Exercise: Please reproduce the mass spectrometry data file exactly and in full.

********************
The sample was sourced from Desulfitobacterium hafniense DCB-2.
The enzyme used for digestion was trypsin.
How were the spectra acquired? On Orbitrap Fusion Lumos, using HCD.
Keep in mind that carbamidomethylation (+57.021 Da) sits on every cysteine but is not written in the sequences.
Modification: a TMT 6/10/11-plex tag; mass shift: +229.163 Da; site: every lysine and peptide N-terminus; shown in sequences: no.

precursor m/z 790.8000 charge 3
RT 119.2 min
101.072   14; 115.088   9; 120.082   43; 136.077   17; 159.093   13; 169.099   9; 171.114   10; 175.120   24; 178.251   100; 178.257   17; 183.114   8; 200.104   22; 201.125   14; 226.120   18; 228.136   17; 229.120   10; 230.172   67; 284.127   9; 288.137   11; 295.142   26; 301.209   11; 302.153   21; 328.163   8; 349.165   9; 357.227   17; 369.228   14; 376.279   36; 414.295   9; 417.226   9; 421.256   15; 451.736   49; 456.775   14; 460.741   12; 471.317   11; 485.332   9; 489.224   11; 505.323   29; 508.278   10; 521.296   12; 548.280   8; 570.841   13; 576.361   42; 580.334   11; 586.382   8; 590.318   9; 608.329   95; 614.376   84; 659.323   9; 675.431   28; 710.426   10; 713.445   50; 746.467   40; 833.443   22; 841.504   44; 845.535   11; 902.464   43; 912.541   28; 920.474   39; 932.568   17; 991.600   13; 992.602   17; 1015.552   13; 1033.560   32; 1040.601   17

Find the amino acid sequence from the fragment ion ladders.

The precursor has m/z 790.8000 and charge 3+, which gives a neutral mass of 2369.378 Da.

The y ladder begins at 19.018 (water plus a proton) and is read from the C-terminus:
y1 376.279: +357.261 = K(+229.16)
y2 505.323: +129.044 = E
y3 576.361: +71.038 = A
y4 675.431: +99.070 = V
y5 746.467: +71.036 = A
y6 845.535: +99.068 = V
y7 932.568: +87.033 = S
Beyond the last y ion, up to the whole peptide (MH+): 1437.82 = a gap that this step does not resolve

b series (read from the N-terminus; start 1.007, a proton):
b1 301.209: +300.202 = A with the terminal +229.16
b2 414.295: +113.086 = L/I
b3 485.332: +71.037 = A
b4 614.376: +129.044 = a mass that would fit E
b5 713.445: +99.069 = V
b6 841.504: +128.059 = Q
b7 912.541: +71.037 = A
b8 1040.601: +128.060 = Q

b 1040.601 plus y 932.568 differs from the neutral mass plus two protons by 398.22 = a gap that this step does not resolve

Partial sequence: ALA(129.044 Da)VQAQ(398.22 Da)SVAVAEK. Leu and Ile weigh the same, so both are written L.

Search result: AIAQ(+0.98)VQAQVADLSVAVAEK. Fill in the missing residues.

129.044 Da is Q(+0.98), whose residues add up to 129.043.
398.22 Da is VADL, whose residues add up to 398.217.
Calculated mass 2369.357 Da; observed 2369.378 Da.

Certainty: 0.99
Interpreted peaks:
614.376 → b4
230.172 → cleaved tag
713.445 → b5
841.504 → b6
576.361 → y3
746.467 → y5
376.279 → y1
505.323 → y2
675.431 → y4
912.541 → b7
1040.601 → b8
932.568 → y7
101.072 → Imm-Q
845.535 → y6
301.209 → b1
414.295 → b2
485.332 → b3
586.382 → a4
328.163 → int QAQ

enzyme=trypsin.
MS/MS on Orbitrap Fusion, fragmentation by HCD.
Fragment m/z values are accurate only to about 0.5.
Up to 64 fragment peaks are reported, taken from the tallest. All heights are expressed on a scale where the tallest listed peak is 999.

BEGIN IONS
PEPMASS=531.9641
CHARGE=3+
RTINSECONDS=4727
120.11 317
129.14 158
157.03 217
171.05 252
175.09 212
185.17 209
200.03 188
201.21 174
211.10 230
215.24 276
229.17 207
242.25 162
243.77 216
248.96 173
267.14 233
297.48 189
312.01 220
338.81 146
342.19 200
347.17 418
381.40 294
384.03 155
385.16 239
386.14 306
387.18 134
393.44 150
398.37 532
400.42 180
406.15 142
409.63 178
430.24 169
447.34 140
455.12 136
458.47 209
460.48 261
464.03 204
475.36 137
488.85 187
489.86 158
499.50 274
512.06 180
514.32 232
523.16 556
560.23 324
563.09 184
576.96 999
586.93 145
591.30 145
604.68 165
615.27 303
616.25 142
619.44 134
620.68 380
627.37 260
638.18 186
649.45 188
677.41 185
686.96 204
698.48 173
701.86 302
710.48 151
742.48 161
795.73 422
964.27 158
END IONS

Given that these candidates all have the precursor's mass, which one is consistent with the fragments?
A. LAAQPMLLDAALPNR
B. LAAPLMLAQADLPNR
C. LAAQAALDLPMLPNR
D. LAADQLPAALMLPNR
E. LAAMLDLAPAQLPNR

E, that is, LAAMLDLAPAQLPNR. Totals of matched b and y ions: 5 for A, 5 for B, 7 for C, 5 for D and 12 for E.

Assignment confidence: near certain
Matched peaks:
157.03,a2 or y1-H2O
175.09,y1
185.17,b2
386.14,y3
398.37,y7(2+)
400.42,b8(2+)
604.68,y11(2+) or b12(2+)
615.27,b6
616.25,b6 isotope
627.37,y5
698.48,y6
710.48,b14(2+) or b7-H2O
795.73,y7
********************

The sample was sourced from Desulfitobacterium hafniense DCB-2.
The enzyme used for digestion was trypsin.
How were the spectra acquired? On Orbitrap Fusion Lumos, using HCD.
Keep in mind that carbamidomethylation (+57.021 Da) sits on every cysteine but is not written in the sequences.
Modification: a TMT 6/10/11-plex tag; mass shift: +229.163 Da; site: every lysine and peptide N-terminus; shown in sequences: no.

precursor m/z 790.8000 charge 3
RT 119.2 min
101.072   14; 115.088   9; 120.082   43; 136.077   17; 159.093   13; 169.099   9; 171.114   10; 175.120   24; 178.251   100; 178.257   17; 183.114   8; 200.104   22; 201.125   14; 226.120   18; 228.136   17; 229.120   10; 230.172   67; 284.127   9; 288.137   11; 295.142   26; 301.209   11; 302.153   21; 328.163   8; 349.165   9; 357.227   17; 369.228   14; 376.279   36; 414.295   9; 417.226   9; 421.256   15; 451.736   49; 456.775   14; 460.741   12; 471.317   11; 485.332   9; 489.224   11; 505.323   29; 508.278   10; 521.296   12; 548.280   8; 570.841   13; 576.361   42; 580.334   11; 586.382   8; 590.318   9; 608.329   95; 614.376   84; 659.323   9; 675.431   28; 710.426   10; 713.445   50; 746.467   40; 833.443   22; 841.504   44; 845.535   11; 902.464   43; 912.541   28; 920.474   39; 932.568   17; 991.600   13; 992.602   17; 1015.552   13; 1033.560   32; 1040.601   17

Find the amino acid sequence from the fragment ion ladders.

The precursor has m/z 790.8000 and charge 3+, which gives a neutral mass of 2369.378 Da.

The y ladder begins at 19.018 (water plus a proton) and is read from the C-terminus:
y1 376.279: +357.261 = K(+229.16)
y2 505.323: +129.044 = E
y3 576.361: +71.038 = A
y4 675.431: +99.070 = V
y5 746.467: +71.036 = A
y6 845.535: +99.068 = V
y7 932.568: +87.033 = S
Beyond the last y ion, up to the whole peptide (MH+): 1437.82 = a gap that this step does not resolve

b series (read from the N-terminus; start 1.007, a proton):
b1 301.209: +300.202 = A with the terminal +229.16
b2 414.295: +113.086 = L/I
b3 485.332: +71.037 = A
b4 614.376: +129.044 = a mass that would fit E
b5 713.445: +99.069 = V
b6 841.504: +128.059 = Q
b7 912.541: +71.037 = A
b8 1040.601: +128.060 = Q

b 1040.601 plus y 932.568 differs from the neutral mass plus two protons by 398.22 = a gap that this step does not resolve

Partial sequence: ALA(129.044 Da)VQAQ(398.22 Da)SVAVAEK. Leu and Ile weigh the same, so both are written L.

Search result: AIAQ(+0.98)VQAQVADLSVAVAEK. Fill in the missing residues.

129.044 Da is Q(+0.98), whose residues add up to 129.043.
398.22 Da is VADL, whose residues add up to 398.217.
Calculated mass 2369.357 Da; observed 2369.378 Da.

Certainty: 0.99
Interpreted peaks:
614.376 → b4
230.172 → cleaved tag
713.445 → b5
841.504 → b6
576.361 → y3
746.467 → y5
376.279 → y1
505.323 → y2
675.431 → y4
912.541 → b7
1040.601 → b8
932.568 → y7
101.072 → Imm-Q
845.535 → y6
301.209 → b1
414.295 → b2
485.332 → b3
586.382 → a4
328.163 → int QAQ

enzyme=trypsin.
MS/MS on Orbitrap Fusion, fragmentation by HCD.
Fragment m/z values are accurate only to about 0.5.
Up to 64 fragment peaks are reported, taken from the tallest. All heights are expressed on a scale where the tallest listed peak is 999.

BEGIN IONS
PEPMASS=531.9641
CHARGE=3+
RTINSECONDS=4727
120.11 317
129.14 158
157.03 217
171.05 252
175.09 212
185.17 209
200.03 188
201.21 174
211.10 230
215.24 276
229.17 207
242.25 162
243.77 216
248.96 173
267.14 233
297.48 189
312.01 220
338.81 146
342.19 200
347.17 418
381.40 294
384.03 155
385.16 239
386.14 306
387.18 134
393.44 150
398.37 532
400.42 180
406.15 142
409.63 178
430.24 169
447.34 140
455.12 136
458.47 209
460.48 261
464.03 204
475.36 137
488.85 187
489.86 158
499.50 274
512.06 180
514.32 232
523.16 556
560.23 324
563.09 184
576.96 999
586.93 145
591.30 145
604.68 165
615.27 303
616.25 142
619.44 134
620.68 380
627.37 260
638.18 186
649.45 188
677.41 185
686.96 204
698.48 173
701.86 302
710.48 151
742.48 161
795.73 422
964.27 158
END IONS

Given that these candidates all have the precursor's mass, which one is consistent with the fragments?
A. LAAQPMLLDAALPNR
B. LAAPLMLAQADLPNR
C. LAAQAALDLPMLPNR
D. LAADQLPAALMLPNR
E. LAAMLDLAPAQLPNR

E, that is, LAAMLDLAPAQLPNR. Totals of matched b and y ions: 5 for A, 5 for B, 7 for C, 5 for D and 12 for E.

Assignment confidence: near certain
Matched peaks:
157.03,a2 or y1-H2O
175.09,y1
185.17,b2
386.14,y3
398.37,y7(2+)
400.42,b8(2+)
604.68,y11(2+) or b12(2+)
615.27,b6
616.25,b6 isotope
627.37,y5
698.48,y6
710.48,b14(2+) or b7-H2O
795.73,y7